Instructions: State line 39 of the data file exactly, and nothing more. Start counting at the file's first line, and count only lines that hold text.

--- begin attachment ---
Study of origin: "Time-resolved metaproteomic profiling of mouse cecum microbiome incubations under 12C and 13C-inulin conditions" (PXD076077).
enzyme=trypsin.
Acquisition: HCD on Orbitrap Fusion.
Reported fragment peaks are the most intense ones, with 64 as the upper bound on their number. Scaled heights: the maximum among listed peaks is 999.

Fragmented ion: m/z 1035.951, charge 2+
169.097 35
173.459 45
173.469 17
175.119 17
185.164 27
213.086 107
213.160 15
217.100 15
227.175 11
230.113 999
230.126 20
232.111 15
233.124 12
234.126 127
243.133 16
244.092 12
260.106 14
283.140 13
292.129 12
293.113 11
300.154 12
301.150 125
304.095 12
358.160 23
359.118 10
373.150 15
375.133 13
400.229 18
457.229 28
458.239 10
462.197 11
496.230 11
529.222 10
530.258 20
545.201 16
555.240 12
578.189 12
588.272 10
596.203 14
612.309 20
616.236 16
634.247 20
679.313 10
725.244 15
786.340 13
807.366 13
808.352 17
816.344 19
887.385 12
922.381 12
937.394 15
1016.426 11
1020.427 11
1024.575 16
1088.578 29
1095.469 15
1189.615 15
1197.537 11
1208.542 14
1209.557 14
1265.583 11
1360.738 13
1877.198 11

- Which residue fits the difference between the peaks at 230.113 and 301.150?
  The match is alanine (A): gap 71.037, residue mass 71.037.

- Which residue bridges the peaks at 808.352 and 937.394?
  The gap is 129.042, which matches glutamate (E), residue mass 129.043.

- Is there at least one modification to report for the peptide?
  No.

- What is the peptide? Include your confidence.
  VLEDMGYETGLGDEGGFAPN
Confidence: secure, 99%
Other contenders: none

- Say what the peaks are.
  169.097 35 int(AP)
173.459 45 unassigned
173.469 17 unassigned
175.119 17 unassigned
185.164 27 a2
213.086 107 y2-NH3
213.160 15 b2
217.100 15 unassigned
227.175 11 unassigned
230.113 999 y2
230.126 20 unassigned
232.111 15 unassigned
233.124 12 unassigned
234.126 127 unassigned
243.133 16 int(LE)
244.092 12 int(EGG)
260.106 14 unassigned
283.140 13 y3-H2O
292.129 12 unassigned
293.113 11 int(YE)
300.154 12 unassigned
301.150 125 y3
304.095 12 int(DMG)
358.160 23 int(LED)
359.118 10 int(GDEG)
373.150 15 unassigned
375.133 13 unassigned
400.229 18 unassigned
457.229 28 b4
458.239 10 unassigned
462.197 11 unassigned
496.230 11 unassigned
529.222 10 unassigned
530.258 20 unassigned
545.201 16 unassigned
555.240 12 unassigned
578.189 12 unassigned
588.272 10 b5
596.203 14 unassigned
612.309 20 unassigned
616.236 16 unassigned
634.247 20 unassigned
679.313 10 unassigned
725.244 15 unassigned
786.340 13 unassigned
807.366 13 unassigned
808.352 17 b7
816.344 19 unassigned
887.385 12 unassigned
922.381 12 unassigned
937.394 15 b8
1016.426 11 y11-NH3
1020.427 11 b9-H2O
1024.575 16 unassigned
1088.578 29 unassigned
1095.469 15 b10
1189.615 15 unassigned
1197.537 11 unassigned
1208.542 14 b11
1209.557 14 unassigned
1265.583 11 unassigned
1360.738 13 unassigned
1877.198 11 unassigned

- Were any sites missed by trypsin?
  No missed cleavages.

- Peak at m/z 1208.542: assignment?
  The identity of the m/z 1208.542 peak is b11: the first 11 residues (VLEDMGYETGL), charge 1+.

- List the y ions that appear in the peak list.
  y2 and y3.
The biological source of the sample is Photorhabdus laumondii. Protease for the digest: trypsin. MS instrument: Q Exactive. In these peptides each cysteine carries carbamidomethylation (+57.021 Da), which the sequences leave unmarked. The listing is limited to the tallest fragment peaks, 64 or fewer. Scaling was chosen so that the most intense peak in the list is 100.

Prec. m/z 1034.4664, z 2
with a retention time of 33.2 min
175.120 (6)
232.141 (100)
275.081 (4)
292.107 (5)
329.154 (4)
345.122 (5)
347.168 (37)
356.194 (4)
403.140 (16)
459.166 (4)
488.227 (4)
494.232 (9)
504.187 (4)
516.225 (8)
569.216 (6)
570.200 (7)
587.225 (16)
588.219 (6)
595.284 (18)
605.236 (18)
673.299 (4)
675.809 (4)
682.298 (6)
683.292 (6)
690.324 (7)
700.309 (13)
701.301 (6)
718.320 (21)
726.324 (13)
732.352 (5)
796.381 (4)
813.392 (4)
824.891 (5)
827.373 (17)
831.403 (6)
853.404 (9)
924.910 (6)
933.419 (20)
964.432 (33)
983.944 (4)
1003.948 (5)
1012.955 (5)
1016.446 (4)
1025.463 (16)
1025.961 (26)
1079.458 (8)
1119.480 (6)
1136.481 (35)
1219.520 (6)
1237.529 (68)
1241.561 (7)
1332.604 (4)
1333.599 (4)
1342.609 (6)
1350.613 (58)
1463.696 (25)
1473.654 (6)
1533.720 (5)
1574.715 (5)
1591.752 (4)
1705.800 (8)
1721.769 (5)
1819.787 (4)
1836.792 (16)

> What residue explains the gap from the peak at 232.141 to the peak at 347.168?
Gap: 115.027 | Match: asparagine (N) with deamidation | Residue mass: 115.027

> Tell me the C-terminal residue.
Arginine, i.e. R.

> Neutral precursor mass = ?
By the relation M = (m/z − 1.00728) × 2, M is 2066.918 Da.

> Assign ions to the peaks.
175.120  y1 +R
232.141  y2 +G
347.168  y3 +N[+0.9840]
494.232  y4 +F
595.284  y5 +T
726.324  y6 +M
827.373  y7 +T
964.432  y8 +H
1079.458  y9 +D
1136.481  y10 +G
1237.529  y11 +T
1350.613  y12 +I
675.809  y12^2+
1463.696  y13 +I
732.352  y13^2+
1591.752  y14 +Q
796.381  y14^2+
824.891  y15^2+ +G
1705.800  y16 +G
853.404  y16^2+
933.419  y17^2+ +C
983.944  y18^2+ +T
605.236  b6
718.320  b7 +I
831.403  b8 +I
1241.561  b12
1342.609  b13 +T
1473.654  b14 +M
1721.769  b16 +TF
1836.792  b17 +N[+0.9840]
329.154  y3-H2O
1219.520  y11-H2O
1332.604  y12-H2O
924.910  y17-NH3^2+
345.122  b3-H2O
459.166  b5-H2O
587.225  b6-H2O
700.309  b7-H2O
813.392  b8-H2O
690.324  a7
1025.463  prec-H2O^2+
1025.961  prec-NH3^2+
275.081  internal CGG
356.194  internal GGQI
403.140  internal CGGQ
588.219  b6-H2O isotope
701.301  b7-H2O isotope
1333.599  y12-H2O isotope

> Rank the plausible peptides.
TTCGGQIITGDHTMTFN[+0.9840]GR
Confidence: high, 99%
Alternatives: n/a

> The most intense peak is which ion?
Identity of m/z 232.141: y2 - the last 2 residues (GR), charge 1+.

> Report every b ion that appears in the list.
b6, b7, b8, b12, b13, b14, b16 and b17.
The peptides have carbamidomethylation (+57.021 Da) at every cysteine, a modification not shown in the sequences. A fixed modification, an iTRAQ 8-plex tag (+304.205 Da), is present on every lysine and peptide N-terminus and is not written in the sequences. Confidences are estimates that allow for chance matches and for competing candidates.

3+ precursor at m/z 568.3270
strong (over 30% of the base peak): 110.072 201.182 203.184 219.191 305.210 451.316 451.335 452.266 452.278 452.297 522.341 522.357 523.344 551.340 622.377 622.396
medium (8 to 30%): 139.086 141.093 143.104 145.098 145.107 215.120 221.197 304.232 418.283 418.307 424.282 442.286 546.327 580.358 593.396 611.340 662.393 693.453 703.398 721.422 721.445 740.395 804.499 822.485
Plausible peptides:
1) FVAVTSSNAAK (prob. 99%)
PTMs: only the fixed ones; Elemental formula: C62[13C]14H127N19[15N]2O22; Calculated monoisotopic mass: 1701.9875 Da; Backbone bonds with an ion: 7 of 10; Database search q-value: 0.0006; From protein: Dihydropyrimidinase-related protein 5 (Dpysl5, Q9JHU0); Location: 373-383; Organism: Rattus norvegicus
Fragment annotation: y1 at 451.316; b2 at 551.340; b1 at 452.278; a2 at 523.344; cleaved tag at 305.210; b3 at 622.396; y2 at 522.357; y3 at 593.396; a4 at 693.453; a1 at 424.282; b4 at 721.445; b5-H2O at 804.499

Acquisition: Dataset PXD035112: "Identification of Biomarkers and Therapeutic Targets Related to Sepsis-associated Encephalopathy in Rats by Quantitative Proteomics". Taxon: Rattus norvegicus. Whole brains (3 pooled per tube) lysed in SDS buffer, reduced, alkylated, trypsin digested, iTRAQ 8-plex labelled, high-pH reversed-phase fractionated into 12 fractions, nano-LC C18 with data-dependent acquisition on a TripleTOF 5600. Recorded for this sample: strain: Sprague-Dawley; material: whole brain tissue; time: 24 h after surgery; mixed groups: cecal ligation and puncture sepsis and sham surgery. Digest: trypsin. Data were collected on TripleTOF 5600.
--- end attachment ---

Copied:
530.258 20